Digital Humanities is about experimentation. DHers are pioneers. By means of creating and discovering new ideas and facilitating new kinds of research questions, DHers create tools and develop new methods to perpetuate scholarly conversation as well as keep the humanities relevant. In addition to creating tools like many of the ones we’ve encountered, DHers are also designers. As the dissemination of knowledge takes new digital form in our currently evolving communication ecosystem, DHers design and present materials in ways that printed text did not so easily allow. Jeffrey Schnapp, the director of metaLAB at Harvard University, succinctly points out the following:

When you move from a universe where the rules with respect to a scholarly essay or monograph have been fully codified, to a universe of experimentation in which the rules have yet to be written, characterized by shifting toolkits and skillsets, in which genres of scholarship are undergoing constant redefinition, you become by necessity a knowledge designer. (Shaw 2012)

In expressing our scholarship digitally, we are also in command of how to present it in innovative ways. And, others have taken notice of DH’s designs, it seems. For instance, Jerome McGann, co-founder of NINES, from University of Virginia, has worked with Gale Cengage on their Nineteenth Century Collections Online (ECCO) database. Since McGann works with Gale, I don’t find it a coincidence that they have included text analysis tools such as their term clusters and term frequencies, which look like some of the tools we have used in our DH training.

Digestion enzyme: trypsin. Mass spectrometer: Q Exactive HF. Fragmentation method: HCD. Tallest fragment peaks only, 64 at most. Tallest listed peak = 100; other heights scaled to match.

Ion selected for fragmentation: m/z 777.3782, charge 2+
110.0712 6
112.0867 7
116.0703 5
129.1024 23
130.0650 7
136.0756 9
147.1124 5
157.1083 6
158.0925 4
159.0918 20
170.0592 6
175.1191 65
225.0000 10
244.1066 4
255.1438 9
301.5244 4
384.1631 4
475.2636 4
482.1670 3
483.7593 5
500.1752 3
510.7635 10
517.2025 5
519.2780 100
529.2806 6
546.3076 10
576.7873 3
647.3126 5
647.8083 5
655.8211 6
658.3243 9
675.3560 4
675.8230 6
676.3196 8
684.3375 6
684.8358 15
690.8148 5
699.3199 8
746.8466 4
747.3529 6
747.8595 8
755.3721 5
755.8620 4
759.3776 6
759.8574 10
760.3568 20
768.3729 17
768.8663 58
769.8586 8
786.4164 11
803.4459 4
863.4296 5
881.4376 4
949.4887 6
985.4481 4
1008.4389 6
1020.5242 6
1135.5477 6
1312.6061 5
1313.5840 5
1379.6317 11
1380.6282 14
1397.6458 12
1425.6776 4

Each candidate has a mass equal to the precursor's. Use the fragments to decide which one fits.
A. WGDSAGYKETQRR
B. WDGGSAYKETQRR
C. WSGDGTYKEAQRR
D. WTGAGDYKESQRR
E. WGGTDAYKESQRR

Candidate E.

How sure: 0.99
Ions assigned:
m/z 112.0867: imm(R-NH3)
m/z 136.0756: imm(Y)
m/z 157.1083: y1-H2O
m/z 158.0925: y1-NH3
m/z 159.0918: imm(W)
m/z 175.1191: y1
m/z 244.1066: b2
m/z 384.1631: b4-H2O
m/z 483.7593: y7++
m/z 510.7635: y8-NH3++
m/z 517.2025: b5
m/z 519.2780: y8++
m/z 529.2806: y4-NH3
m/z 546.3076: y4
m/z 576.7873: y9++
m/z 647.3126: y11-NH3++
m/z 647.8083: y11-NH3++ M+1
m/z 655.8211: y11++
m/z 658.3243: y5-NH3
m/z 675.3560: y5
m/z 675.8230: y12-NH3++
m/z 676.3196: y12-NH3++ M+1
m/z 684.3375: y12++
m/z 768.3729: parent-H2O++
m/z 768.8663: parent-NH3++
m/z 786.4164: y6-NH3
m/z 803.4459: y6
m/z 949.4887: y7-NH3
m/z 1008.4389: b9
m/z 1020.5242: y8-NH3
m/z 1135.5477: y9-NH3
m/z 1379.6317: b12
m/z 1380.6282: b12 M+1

Perhaps as we create scholarship in digital form and with various new tools, we as librarians and DHers may also want to consider how to effectively present knowledge in ways that make sense for new publishing models, whether it’s in the form of an online journal or a website with pedagogically motivated visualizations in databases. Furthermore, it seems important to ask, how might what we produce and how we choose to disseminate it to enhance academic study? Ultimately, the answers will develop from our experiments with new modes of research and expression, as well as reflection on and innovation in how we communicate in the digital world.

[On a related note, check out Peter Katz recent post “There is no outside the medium: Interface essentialism and the death of print (and the digital)“]

Dynamic Reading of Maps vis-à-vis GIS